In 2030 vets should be a leading force for animal health and welfare and valued for their wider roles in society. They should be confident, resilient, healthy and well supported, and benefit from exceptional leadership. And there should be a broad range of diverse and rewarding veterinary careers, as well as thriving, innovative and user-focused businesses.
These are the ambitions set out in our new report, which is published today [20 November] by the British Veterinary Association (BVA) and Royal College of Veterinary Surgeons (RCVS), under the overarching ambition for 2030 of ‘a profession in charge of its future’.
The report, launched at BVA Congress at the London Vet Show, is the culmination of a year of engagement, consultation and research with the veterinary profession, veterinary nurses, members of the wider veterinary team, key stakeholders, animal owners, and the general public.
At every step of the journey we have reached out to the veterinary profession through news, guest blogs, polls, surveys and roadshow events to capture the issues of today and consider the issues for the future.
Our surveys, roadshow events and meetings engaged hundreds of vet students, and thousands of vets and members of the general public and gave us some very useful insights, which all fed into the Vet Futures project and the development of the six major themes. The resulting 64-page report sets out a clear vision and ambitions and makes 34 recommendations for change.
We engaged with the RCVS Veterinary Nurses Council and British Veterinary Nursing Association, as well as individual veterinary nurses throughout the project and many of the ambitions should resonate with members of both professions. While the focus has been on veterinary surgeons, the report recommends that the veterinary nursing profession should build on our work to develop its own clear vision and ambitions.
With the launch of the Vet Futures report RCVS and BVA are calling on the whole profession, as well as others with an interest in its future, to help take forward the recommendations, which include:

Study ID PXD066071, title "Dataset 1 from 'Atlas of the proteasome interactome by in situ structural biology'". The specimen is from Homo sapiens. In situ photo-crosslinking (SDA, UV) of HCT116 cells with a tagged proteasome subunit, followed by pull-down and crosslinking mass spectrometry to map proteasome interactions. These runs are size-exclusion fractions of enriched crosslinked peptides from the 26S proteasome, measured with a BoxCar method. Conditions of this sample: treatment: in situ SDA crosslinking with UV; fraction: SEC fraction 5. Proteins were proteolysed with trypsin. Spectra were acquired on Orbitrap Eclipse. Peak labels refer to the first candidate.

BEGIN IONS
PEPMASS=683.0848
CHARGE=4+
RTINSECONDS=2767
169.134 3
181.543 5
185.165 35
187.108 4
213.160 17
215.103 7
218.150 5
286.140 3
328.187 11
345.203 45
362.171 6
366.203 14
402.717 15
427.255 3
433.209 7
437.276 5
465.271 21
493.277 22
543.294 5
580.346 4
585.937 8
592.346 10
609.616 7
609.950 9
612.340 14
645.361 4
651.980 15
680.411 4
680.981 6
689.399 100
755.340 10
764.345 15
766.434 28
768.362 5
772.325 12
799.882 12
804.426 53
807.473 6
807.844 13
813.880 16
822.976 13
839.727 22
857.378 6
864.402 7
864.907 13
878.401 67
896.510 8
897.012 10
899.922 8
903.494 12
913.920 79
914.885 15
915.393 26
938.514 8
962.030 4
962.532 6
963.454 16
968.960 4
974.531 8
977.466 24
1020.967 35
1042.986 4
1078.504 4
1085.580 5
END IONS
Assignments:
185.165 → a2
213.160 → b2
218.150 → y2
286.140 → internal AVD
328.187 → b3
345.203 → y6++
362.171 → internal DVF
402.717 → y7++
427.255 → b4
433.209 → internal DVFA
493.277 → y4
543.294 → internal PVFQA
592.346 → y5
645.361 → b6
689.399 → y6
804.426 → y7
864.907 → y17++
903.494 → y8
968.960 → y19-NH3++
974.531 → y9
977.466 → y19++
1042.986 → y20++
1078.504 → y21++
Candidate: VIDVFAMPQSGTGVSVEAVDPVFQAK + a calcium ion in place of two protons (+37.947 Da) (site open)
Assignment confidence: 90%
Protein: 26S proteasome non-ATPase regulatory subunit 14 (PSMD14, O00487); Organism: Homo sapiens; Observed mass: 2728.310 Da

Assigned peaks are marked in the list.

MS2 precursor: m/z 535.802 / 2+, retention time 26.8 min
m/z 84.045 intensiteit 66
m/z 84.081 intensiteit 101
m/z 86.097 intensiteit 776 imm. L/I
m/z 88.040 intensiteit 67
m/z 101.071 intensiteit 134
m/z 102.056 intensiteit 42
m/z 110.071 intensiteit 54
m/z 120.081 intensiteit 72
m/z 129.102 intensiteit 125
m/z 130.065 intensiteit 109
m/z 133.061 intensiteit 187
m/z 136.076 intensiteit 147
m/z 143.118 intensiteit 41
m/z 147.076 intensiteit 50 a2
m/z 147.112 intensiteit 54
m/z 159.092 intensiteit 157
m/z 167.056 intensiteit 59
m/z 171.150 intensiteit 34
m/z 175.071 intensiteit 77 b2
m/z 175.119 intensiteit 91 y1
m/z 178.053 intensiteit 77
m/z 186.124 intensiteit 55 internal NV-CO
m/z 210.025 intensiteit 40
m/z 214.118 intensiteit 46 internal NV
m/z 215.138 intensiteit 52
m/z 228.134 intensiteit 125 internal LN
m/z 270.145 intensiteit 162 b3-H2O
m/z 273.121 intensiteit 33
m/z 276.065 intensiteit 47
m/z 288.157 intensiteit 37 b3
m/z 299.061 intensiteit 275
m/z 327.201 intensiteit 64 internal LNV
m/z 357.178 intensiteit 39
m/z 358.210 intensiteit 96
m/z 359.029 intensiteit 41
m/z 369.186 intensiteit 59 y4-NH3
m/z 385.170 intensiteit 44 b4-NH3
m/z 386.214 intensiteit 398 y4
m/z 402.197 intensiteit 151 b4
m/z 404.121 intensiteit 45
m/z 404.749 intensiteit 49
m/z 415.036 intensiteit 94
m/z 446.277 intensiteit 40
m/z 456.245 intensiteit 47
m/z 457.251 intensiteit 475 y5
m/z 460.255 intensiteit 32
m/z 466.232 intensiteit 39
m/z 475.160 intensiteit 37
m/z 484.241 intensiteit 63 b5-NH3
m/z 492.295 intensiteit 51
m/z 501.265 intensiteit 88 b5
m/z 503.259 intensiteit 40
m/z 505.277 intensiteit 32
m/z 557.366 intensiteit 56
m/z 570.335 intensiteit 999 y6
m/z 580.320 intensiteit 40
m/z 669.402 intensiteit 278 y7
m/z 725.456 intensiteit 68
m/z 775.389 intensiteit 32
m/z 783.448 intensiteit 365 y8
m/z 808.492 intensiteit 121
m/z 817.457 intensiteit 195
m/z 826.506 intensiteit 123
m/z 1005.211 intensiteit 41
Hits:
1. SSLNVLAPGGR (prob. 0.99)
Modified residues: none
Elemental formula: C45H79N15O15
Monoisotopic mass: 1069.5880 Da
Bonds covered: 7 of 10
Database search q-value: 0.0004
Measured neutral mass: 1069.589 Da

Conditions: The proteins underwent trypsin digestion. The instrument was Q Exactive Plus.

- Explore and consult on a sustainable structure for the veterinary degree, including the viability of limited licensure, allowing veterinary students to focus their studies and specialise during the veterinary degree [rec 16];
- Review the regulatory framework for veterinary businesses to ensure a level playing field, enable a range of business models to coexist, ensure professionalism in commercial settings, and explore the implications for regulation of new technologies (eg telemedicine) [rec 23];
- Deliver a coordinated, well-funded and evidence-based approach to mental health and wellbeing for the veterinary team [rec 10];
- Undertake a veterinary workforce study to assess the rewards, recognition and working conditions of vets and veterinary nurses, and the drivers of low and unequal pay [rec 18];
- Develop a public-facing awareness campaign to raise the profile of wider veterinary roles (including public health, research, government, industry and academia) [rec 22];
- Strengthen leadership for the profession by exploring options for bringing greater coherence to the support and representation of the veterinary profession [rec 30] and exploring ways to develop the next generation of veterinary leaders including by identifying and nurturing talent, and providing them with the skills and opportunities to succeed [rec 31];
- Explore options to develop an online animal welfare hub to better disseminate animal welfare research, evidence and tools, including the critical appraisal of common practices in the light of emerging evidence [rec 3].
Other recommendations include developing an animal welfare strategy for the profession, increasing collaboration with medical professionals and environmental organisations, adopting a more strategic long-term outlook for research funding, and exploring how to encourage a more diverse profession.
Commenting, RCVS President Bradley Viner said:
“The Vet Futures report is the culmination of a year of research and engagement with thousands of members of the veterinary and veterinary nursing professions, which has given us a very firm foundation on which to build our ambitions and recommendations. We are extremely grateful to every individual who has contributed in some way to the project, and helped us to seize the initiative.
“Over the years the veterinary profession has proved itself to be adaptable and able to face challenges head on, and we have no doubt that by working together we will realise our joint vision of a profession in charge of its future. Ultimately, we all want a profession that is confident in itself and one in which members are proud to call themselves veterinary surgeons.”
Sean Wensley, BVA President, added:
“Vet Futures has proved to be an exciting, engaging and truly ambitious project for the veterinary profession and it has created a fantastic level of debate and engagement.
“The report we are launching today is not the end of the story; it is the beginning of the next chapter. It is crucial that we maintain the momentum of the project so we will be inviting members of the veterinary professions to step forward and join a new Vet Futures Action Group to help us turn the recommendations into actions and drive forward activity.”